I'm finally getting my MODIS swath pipeline sorted out as the melt is getting more exciting. Here's about 30 hours of swaths from covering the Arctic for Terra (Aqua has equal coverage on different passes). This is about 7 GB of swath data I downloaded, covering 00:00 UT July 6th - 07:00 UT July 7. The original resolution was 500 m/pix, and the animation does look beautiful at 4000 pixels wide. Adjacent swath images are 5 minutes apart in time. You can see that a small area around the north pole is covered on every pass, while areas further from the pole are still covered quite frequently compared with the 2x/day or so at the equator. Here is a subview at 500m resolution. The pole is marked, along with image timestamp. This isn't the most interesting part of the melt yet, but do note that the view is only 200 km wide, so that little rotating bunch of floes in the upper center is only 100 km from the pole. I can extract similar animations without much trouble, but the amount of upfront data download has remained cumbersome. Obviously NASA has done calibration beyond level 1B of the swath data to correct for solar angle, extinction, etc., which is why this mosaic will never look as pretty as earthview's. But I can get high temporal resolution, and use various cloud-free combinations more flexibly. I also have available the full range of wavelength bands into deep IR, which could give more useful cloud removal than yet seen (as well as better low-light images).
Toggle Commented Jul 8, 2013 on So, how slow was this start? at Arctic Sea Ice
First post from some new home brew image processing. As a polar orbiter nearly every one of MODIS's 17-18 daily orbits takes images the north pole: the poles are the most heavily-surveyed area of the planet for these high-resolution multi-band instruments! However the various public products are not geared towards the Arctic and woefully underrepresent this high rate of data, leaving us in the Arctic with just a poor daily mosaic of badly stitched pieces of various cloudy passes. Here's my first alternative: simply paste together every one of those swaths and let the eye make some sense of it. Here I have used channels 1-4-3 to approximately reproduce the MODIS "true color" composition. I chose a region centered around the pole; the width is 400 pixels and the pixel size is 500m, which is the top resolution of all but channels 1-2 of MODIS (I do intend to process those at 250m eventually). The animation is 16 frames from a single day (June 25th, chosen simply because I happened to have downloaded all 6 GB of the swaths covering the pole that day). Not every swath covers even this small frame, so there is a bit of persistence to portions of the animation. It was a formidable task getting up to speed on processing the .hdf files and particularly learning enough to get georeferencing around the pole to work properly for image alignment. But most of the pipeline is automated now, so I can start producing better products. I've had trouble producing a version of the 356 that looks as good as NASA's, but I've also produced some other band combinations that are intriguing (and I have access to all of them now if you have any requests!)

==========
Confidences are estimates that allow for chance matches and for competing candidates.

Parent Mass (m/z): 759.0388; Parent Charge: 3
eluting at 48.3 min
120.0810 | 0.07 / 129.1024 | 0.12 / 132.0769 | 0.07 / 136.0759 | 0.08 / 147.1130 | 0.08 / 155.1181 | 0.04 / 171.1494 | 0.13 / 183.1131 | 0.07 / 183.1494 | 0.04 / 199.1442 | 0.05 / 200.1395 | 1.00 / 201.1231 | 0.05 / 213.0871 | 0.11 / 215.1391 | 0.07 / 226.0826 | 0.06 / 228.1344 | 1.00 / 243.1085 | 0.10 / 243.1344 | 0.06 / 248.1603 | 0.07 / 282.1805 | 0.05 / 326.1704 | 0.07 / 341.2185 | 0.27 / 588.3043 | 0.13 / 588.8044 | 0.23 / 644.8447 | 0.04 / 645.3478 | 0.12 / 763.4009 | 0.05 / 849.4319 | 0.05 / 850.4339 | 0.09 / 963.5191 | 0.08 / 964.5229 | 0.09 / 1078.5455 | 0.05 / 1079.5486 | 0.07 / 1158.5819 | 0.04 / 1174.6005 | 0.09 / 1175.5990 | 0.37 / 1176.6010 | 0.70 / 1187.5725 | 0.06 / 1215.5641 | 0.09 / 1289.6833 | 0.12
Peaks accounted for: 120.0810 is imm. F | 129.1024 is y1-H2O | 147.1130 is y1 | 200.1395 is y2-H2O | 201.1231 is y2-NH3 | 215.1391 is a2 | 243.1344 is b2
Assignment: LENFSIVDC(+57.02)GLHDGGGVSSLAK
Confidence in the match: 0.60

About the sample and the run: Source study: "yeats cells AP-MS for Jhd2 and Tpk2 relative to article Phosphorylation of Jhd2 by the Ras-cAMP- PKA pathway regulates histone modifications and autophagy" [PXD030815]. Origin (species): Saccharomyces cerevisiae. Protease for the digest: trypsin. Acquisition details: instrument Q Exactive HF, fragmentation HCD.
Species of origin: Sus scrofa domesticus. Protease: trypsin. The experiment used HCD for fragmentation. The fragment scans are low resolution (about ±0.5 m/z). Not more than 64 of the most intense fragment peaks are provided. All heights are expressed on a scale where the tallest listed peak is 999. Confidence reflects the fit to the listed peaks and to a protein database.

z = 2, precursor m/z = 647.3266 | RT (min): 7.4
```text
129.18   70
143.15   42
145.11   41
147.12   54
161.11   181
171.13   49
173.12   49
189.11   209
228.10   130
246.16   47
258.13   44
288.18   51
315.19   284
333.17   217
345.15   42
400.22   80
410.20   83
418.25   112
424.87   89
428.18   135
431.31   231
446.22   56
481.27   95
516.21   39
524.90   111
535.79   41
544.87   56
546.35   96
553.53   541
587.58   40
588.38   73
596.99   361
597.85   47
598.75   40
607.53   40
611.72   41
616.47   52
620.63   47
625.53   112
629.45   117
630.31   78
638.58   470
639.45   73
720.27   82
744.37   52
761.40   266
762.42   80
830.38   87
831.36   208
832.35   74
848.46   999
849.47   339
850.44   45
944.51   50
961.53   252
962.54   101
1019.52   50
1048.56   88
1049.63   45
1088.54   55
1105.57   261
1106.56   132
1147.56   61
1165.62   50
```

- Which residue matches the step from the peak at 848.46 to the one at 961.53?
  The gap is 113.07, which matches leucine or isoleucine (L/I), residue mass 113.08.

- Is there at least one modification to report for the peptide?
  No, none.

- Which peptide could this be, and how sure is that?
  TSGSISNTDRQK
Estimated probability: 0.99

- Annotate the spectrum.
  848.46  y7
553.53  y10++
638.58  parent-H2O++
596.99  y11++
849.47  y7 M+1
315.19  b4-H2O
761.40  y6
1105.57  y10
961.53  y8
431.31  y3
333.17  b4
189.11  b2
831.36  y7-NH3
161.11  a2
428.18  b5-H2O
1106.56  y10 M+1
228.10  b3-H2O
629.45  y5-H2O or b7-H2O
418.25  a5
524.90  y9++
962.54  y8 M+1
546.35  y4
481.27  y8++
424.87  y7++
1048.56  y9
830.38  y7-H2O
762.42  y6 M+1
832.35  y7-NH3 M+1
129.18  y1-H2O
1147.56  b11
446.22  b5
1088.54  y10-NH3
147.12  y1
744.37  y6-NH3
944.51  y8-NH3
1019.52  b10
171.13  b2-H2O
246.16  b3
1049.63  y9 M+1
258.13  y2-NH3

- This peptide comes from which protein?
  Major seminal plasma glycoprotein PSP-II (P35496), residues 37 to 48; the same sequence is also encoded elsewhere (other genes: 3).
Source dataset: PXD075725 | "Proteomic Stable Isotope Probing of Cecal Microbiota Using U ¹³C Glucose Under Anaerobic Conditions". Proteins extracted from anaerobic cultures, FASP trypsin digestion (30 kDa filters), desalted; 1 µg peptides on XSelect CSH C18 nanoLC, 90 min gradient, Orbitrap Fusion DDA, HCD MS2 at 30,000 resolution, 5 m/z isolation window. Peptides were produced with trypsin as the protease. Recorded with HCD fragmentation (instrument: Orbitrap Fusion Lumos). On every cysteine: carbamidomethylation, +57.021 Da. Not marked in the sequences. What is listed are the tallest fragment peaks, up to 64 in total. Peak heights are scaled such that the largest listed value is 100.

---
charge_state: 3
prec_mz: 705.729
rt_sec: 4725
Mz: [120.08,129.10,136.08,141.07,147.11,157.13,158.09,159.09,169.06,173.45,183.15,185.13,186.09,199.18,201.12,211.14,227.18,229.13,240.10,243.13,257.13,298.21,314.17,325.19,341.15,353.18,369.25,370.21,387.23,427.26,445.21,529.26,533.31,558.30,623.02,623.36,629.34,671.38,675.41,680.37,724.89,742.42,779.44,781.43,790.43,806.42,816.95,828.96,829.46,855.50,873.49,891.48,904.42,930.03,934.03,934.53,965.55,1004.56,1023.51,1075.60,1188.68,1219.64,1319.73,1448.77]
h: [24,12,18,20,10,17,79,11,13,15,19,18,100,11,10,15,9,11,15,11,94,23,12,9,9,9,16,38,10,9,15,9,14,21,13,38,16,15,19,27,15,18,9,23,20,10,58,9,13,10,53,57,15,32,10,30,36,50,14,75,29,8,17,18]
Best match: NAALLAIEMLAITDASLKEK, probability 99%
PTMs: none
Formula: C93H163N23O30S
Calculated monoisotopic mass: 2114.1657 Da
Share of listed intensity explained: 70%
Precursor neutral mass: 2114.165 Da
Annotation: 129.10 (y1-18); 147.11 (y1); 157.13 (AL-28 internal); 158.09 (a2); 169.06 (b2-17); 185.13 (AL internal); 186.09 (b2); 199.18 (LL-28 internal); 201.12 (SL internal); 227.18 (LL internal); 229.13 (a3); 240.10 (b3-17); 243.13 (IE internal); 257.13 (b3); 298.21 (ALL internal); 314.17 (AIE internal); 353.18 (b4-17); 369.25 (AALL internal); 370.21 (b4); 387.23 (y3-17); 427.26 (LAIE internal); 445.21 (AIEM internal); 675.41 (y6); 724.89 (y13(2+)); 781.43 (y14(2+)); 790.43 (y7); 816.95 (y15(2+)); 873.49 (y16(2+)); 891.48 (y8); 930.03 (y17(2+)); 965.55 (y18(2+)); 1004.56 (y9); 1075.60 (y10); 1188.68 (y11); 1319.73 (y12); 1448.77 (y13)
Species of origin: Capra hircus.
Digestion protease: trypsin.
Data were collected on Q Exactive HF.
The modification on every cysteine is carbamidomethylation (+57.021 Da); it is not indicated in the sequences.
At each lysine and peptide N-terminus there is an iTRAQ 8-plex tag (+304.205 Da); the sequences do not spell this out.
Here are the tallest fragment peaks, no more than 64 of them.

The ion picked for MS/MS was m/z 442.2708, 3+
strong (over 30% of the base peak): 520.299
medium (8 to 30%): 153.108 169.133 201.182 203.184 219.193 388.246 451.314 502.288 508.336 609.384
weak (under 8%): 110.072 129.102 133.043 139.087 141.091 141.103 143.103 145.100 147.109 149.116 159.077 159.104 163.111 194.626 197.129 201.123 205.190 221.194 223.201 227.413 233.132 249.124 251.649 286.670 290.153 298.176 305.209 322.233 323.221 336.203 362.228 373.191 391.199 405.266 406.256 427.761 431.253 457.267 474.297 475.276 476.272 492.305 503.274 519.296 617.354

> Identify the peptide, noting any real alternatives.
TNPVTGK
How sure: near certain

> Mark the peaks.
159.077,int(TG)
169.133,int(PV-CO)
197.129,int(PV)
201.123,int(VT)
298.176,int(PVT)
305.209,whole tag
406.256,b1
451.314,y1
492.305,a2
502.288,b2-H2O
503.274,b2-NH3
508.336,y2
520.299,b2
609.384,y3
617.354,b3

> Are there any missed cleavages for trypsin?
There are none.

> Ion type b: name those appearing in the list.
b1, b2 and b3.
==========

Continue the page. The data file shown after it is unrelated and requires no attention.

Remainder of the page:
Thanks logicman! I had run across both of those links but hadn't spent enough time with the first one to see that it did actually have full resolution images from each swath. Sadly, the fact that they're JPGs in a random stretched projection (presumably oriented along the orbit) makes the problem of combining them hard enough that I'd rather just learn how to do the same with the original HDF files. Plus I think there's something a little buggy in how they projected the data, as you can see lots of ugly artifacts near the pole when you zoom in. However, if I'm trying to grab a few swath images or their corresponding data files, this is the best place I've seen to do it.
Does anyone know of a source for individual satellite swath images for the MODIS Terra/Aqua images? NASA composites these swaths into the mosaics we're used to staring at, complete with annoying stitching problems. These problems are especially severe at the poles. But in reality this is merely because of NASA's choice of stitching algorithm! Because the satellites are in polar orbits, the poles are actually the most densely sampled parts of the globe. Although the orbits vary off the poles, with 2300-km wide swaths they should capture the pole on every pass (every 90 minutes). The choice of stitching is sensible enough when nothing interesting is going on at the poles, but it is killing us right now. Imagine if we could combine the cloudless parts of 16 full daily passes in the polar region rather than being stuck with a single badly stitched mosaic! You can see the improvements when you do this yourself with a stack of a week or more of cloudy images (use e.g. "darken only" layer mode for a quick & dirty approach in gimp). NASA uses some version of this technique for some of its MODIS products, though I don't remember ones geared towards the Arctic. I waded around downloading the raw .hdf data files for passes, but they are huge (10-150 MB depending on which product) and the learning curve is steep for producing an image. As a side note, A-team is right to push us towards the 3-6-7 images, which I think are CMY channel composites. The infrared really helps distinguishing cloud from ice compared with the visible. But it seems like there's room for improvement, as the satellites have 36 total channels ranging well into infrared: http://gis.cri.fmach.it/modis-sensor/
It was fun. Unsurprisingly there were no papers doubting AGW in my bunch. However there were 2 papers that were refuting half-baked alternatives and one examining the disconnect between science and policy, so AGW deniers can look on the bright side: their efforts are occupying a lot of time and space in the top journals!
Absolutely top notch Andy. You really brought your talents together exceptionally and the work clearly paid off. I shared it and likewise hope it goes viral.
Toggle Commented Apr 27, 2013 on Ice cube volume video at Arctic Sea Ice